The Bible

We believe all 66 books of the Bible originated from God. He revealed His words to mankind through human authors, using their unique personalities to express exactly what He desired to tell mankind. As a result, the Bible is God’s absolute, timeless truth about who God is, what He has done, and how we ought to view and live life. There are no other words or writings inspired by God.
(2 Timothy 3:16, Luke 24:25-27)

God

We believe there is only one living and true God, who has always existed as the just and loving Creator, Sustainer and Ruler over all that exists. He has the power and authority to accomplish His purposes and will. He is one God who exists as three distinctive persons, Father, Jesus the Son, and Holy Spirit, functioning relationally in absolute oneness, humility, and harmony.
(Isaiah 46:9-10, Matthew 28:19)

Man’s Dilemma

We believe God desired to be in relationship with the people He created. But, at the beginning of human history, Adam and Eve chose to rebel against God. This sin fractured the relationship between God and mankind, infecting the very nature of all humanity with sin, and totally alienating humanity from God. Because of sin, no one could ever rescue himself or herself from Gods righteous judgment. But, God, in unmerited grace, and for the praise of His Great Name, had a plan to rescue a people so that they could love Him and enjoy Him forever. Gods plan was to send Jesus into the world.
(Genesis 3, Romans 5:12-14, Ephesians 2:1-7)

Jesus Christ and Salvation

We believe Jesus Christ, the Son of God, came to live among mankind. He was miraculously born through the Virgin Mary. He has always existed and is fully God and fully human. He lived a righteous life of perfect obedience to the Father. Jesus voluntarily died on the cross, even though He had no personal sin to die for Himself. He physically rose from the dead, ascended into heaven, and will one day return. All who, by the Holy Spirit, repent and trust in Jesus’ finished work are united with Jesus. In this union, sinners are credited with the perfect righteousness of Jesus (that God requires) and are freed from the just penalty of sin (which Jesus bore for them on the cross).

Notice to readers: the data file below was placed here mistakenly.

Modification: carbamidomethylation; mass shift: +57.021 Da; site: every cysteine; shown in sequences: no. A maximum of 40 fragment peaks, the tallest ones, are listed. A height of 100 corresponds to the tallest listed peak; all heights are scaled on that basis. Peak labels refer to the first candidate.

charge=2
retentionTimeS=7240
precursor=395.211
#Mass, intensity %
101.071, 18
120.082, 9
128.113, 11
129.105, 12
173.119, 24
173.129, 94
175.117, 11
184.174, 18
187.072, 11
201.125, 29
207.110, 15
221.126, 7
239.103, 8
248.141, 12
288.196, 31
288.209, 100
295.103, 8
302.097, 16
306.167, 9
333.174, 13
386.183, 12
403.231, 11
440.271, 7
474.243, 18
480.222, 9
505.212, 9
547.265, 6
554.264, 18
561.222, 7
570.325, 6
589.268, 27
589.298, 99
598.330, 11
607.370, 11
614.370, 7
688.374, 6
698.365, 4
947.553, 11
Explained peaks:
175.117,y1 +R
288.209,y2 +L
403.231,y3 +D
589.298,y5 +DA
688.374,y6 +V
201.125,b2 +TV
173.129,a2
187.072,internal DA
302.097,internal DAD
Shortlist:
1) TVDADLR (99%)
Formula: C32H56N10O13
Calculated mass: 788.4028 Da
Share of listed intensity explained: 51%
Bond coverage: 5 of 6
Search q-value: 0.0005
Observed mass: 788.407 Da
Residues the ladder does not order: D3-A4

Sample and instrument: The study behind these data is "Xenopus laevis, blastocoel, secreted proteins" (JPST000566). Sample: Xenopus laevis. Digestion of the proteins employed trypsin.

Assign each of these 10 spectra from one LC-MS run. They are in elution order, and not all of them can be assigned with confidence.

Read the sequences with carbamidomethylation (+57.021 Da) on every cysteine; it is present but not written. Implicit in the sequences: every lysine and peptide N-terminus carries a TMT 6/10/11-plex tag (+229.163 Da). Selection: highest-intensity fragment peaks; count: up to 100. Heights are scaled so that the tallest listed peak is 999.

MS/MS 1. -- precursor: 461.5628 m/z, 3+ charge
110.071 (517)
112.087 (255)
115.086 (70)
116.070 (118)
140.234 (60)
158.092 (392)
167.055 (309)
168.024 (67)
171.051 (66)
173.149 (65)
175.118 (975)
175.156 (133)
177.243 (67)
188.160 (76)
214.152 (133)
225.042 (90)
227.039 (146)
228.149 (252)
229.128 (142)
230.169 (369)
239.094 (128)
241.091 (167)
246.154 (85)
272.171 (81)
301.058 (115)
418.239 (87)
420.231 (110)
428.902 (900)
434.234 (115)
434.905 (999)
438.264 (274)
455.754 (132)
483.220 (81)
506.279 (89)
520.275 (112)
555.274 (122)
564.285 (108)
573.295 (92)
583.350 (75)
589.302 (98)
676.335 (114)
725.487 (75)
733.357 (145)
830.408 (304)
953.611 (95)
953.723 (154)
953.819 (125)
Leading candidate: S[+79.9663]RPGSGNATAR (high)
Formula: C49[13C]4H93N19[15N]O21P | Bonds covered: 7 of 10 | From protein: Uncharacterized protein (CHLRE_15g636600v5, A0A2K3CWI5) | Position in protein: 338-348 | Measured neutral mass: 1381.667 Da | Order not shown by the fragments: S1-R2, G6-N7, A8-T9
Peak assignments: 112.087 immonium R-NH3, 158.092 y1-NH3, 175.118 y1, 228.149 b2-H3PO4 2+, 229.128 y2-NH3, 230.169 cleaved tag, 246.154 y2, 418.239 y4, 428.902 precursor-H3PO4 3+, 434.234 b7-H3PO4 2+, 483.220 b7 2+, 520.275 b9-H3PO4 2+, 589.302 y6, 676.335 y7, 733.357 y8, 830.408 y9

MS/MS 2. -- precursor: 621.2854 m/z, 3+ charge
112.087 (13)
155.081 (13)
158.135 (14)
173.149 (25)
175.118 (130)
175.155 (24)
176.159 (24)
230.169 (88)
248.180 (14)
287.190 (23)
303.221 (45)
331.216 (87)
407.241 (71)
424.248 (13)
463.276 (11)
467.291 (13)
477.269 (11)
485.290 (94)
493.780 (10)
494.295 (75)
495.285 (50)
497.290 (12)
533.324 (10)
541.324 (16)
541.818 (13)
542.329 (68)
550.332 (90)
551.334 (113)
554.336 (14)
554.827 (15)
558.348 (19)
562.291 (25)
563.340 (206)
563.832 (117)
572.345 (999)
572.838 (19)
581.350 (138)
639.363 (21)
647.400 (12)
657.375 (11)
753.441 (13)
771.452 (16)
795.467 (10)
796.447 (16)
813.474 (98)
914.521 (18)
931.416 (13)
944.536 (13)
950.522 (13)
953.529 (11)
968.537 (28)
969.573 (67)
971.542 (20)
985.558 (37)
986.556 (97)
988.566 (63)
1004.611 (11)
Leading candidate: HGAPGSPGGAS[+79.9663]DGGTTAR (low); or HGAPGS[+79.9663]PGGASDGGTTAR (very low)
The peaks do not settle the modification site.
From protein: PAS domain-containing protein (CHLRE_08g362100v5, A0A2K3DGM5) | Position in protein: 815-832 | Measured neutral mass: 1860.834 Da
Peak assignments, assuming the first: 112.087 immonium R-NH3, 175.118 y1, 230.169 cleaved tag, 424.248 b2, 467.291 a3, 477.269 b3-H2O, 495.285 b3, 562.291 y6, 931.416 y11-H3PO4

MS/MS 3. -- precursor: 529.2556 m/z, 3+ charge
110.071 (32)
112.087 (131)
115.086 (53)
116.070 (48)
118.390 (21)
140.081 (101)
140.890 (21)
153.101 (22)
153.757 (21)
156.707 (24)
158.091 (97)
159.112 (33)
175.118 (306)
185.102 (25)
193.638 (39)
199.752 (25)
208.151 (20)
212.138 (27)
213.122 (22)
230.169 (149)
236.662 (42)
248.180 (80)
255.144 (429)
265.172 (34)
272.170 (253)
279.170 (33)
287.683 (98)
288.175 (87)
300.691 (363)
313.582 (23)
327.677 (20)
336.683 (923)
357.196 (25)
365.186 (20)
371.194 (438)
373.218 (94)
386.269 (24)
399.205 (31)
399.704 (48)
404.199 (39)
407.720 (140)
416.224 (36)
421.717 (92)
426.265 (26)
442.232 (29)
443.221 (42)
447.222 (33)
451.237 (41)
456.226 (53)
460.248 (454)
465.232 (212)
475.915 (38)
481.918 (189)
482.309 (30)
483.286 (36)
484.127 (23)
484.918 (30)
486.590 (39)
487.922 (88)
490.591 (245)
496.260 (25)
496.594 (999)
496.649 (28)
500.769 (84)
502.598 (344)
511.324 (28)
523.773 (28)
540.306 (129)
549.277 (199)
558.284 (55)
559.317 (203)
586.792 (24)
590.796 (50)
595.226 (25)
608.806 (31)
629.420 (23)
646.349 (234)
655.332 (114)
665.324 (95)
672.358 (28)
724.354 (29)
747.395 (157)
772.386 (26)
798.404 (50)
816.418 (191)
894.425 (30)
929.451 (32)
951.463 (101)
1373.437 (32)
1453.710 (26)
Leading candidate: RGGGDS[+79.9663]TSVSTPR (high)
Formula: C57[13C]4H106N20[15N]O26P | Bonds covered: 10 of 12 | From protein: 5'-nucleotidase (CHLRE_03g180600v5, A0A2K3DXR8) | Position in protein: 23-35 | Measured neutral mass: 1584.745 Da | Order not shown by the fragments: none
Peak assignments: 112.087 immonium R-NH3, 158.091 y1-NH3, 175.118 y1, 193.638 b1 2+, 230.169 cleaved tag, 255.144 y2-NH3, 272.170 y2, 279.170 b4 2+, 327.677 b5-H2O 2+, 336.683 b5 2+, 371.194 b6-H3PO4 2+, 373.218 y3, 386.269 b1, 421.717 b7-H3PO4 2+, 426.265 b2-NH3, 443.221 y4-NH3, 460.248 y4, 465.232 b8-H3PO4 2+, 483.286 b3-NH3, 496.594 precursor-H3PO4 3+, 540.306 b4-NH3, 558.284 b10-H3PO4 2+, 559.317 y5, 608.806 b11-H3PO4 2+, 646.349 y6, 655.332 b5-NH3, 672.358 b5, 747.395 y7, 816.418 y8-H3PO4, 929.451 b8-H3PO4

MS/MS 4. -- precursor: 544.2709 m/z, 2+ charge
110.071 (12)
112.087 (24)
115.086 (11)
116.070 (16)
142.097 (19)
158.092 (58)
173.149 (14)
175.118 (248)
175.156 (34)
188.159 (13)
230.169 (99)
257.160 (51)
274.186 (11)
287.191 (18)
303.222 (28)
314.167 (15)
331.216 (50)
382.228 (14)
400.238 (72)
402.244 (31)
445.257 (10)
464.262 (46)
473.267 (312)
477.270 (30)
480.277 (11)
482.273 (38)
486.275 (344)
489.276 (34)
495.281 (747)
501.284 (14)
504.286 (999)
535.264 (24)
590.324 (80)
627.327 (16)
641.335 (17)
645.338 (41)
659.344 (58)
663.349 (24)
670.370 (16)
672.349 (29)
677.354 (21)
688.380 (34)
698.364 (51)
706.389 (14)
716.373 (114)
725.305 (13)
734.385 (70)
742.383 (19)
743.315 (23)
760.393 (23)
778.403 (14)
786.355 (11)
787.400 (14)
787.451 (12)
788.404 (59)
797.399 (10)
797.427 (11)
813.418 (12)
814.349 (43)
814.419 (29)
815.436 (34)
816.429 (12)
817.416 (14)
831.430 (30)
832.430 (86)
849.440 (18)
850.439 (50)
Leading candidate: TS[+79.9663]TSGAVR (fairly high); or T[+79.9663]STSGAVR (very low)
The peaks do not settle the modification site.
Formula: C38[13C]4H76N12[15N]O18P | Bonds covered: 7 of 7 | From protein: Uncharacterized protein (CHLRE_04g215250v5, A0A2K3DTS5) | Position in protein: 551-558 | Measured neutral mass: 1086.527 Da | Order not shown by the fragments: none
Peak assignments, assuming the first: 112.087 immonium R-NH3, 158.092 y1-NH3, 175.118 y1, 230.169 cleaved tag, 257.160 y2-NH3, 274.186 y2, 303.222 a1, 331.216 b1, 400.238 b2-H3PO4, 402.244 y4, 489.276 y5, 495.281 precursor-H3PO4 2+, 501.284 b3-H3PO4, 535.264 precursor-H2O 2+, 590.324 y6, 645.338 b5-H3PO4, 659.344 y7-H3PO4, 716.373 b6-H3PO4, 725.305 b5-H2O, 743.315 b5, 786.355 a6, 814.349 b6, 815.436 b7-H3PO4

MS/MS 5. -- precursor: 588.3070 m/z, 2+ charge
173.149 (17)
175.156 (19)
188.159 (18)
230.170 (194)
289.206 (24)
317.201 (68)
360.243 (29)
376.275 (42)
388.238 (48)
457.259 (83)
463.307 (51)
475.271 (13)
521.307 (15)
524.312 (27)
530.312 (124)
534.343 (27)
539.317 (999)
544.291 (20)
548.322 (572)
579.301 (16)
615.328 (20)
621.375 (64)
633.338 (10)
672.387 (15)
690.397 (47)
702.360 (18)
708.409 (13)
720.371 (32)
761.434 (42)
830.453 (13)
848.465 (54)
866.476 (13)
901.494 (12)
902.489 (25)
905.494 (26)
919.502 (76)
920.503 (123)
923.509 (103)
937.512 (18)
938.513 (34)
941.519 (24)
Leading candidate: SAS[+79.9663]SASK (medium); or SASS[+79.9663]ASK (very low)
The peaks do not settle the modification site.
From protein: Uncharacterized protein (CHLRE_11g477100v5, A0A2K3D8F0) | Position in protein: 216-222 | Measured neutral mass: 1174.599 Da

(2 Corinthians 5:17-21, 1 Peter 3:18)

The Holy Spirit and the Christian Life

We believe the Holy Spirit is the third person of the Trinity. The Holy Spirit brings about conviction of sins, repentance, and belief in Jesus. The Holy Spirit permanently indwells Christians and gives spiritual gifts to help them accomplish His purpose in the church and in the world. As believers progressively learn to see, know, and trust God in their life, under the guiding influence of the Holy Spirit, their actions and attitudes will increasingly be like those of Jesus. God uses many varied means, including prayer, relationships, the Scriptures, and suffering to accomplish this progressive change in a believer’s life.
(John 3:1-10, John 6:63, John 16:4-15, 2 Corinthians 3:18, Ephesians 1:13-14, Titus 2:11-14, 1 John 5:1)

Human Destiny

We believe all humans begin life at conception but will live from that point onward eternally. Believers, at death, will be received into the presence of God to live out that perfect relationship with God they were designed to enjoy for all eternity. All who have rejected Jesus will remain in their sins, permanently separated from God in judgment.
(Psalm 139:13, John 3:16-17, John 3:36, Philippians 1:21-23)

Faith and Practice

We believe the Bible is the source of ultimate truth and the final authority in all matters that pertain to what Christians should believe and how they should live. In matters where the Bible is silent or not specific, Christians should seek timeless principles found in the Bible for their guidance, resisting the temptation to make the Bible say what they want it to say.